Business Relationship Lesson from Funny Golf VideoNovember 26, 2014 | By Wayne O'Neill
I found this hilarious video on YouTube the other day and immediately recognized there was a similarity between this guy’s golf swing and how some people approach relationship-building.
Stop Overcomplicating Things
How do you manage your relationships with your clients and partners? Do you use a big, robust CRM (customer relationship management) tool to keep track of your interactions with them? Great. How is that working for you? Is it helping you develop deep relationships that will grow and strengthen your company?
Maybe you’re also attending a lot of networking events. Are those business cards doing you any good? Be honest, here.
The fact is, these are sales tactics. And sales is a short-sighted, lose/lose concept.
Relationships Need to Be Cultivated – Not Managed
Using a complex CRM tool or attending five networking events a week isn’t going to give you the depth and breadth of relationships you need to really make a connection with clients and partners. Checking off your list that you sent an email to that client at the scheduled time won’t give you a real connection to them.
At least none of that stuff will help alone.
The Connection Process is more thoughtful and deliberate. It’s about aligning, connecting and leveraging. It’s genuine, natural and uncomplicated.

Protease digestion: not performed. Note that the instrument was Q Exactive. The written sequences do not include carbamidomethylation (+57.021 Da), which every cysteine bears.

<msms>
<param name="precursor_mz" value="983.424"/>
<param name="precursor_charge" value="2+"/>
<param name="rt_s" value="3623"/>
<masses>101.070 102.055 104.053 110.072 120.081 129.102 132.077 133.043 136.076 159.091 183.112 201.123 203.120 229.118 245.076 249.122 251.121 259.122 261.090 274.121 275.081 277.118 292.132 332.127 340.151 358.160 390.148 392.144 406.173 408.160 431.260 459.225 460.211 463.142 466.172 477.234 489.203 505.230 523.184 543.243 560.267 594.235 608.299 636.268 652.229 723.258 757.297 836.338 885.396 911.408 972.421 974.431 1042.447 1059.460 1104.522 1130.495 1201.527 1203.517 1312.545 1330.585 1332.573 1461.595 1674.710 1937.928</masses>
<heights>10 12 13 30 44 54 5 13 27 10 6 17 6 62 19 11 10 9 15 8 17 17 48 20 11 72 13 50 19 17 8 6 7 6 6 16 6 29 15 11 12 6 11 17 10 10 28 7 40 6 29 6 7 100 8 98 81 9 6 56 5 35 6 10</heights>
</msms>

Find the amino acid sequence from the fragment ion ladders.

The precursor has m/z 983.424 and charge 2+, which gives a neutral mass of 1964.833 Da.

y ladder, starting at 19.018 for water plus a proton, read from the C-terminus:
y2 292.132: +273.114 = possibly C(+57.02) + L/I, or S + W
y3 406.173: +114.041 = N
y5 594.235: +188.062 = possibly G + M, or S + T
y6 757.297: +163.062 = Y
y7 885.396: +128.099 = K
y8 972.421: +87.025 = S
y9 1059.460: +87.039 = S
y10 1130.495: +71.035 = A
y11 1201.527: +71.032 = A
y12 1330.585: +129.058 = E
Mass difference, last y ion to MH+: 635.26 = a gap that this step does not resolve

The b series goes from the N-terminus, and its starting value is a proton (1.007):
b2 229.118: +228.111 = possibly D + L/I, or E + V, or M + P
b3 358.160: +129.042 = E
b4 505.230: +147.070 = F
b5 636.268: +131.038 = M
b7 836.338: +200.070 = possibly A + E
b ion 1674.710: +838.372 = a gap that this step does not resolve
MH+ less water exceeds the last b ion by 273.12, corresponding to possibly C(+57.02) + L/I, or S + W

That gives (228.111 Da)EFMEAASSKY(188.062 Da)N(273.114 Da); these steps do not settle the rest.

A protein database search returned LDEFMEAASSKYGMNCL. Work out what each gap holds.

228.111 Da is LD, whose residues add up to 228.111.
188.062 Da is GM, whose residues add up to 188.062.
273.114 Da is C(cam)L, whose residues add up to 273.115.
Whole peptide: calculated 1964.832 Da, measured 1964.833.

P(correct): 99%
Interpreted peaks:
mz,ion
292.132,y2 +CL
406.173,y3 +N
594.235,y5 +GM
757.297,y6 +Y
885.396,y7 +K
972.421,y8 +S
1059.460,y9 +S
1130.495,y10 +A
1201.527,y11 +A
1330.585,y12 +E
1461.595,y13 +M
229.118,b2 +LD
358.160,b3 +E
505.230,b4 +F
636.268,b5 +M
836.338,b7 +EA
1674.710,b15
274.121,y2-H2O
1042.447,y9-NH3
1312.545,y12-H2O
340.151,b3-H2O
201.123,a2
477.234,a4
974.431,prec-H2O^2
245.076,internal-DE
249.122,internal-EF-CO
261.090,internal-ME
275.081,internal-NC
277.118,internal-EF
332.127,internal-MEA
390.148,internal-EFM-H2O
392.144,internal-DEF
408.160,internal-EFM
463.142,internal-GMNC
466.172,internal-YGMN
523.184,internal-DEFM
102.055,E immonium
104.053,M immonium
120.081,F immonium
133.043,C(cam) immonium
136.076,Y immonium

- Gather and share information
You are probably already doing daily research and reading to keep up on your industry and your target client’s industry. Don’t keep this to yourself. Share this information strategically with your team and your client.
- Talk to them about their underlying needs – ask why
Spend time talking with your clients and partners to understand not only their business, but also the underlying issues they face each day. You might be surprised to find that your energy client is actually having a software issue – and one of your partners can help them solve it. Even if you and your company can’t solve the problem for the client directly, connecting that client with the right resource furthers the relationship and helps everyone involved. You’ll be first on the client’s mind when they do have a problem you can help them solve.
- Broaden your connection horizons
Think outside the box in terms of who you can build relationships with at each company. Connecting with the C-suite is helpful, yes, but so is getting to know someone on the engineering team or in the HR department. Each person at the company will have a unique perspective to share with you that will give you broader insight into the company – and how you can help them solve their problems.
The Bottom Line
Stop complicating your relationship-building. Swing that golf club from the heart, from a place of authenticity and genuine connection.
As Jason Day put it, “Swinging [the club] harder is not the best way to drive [the ball] farther.”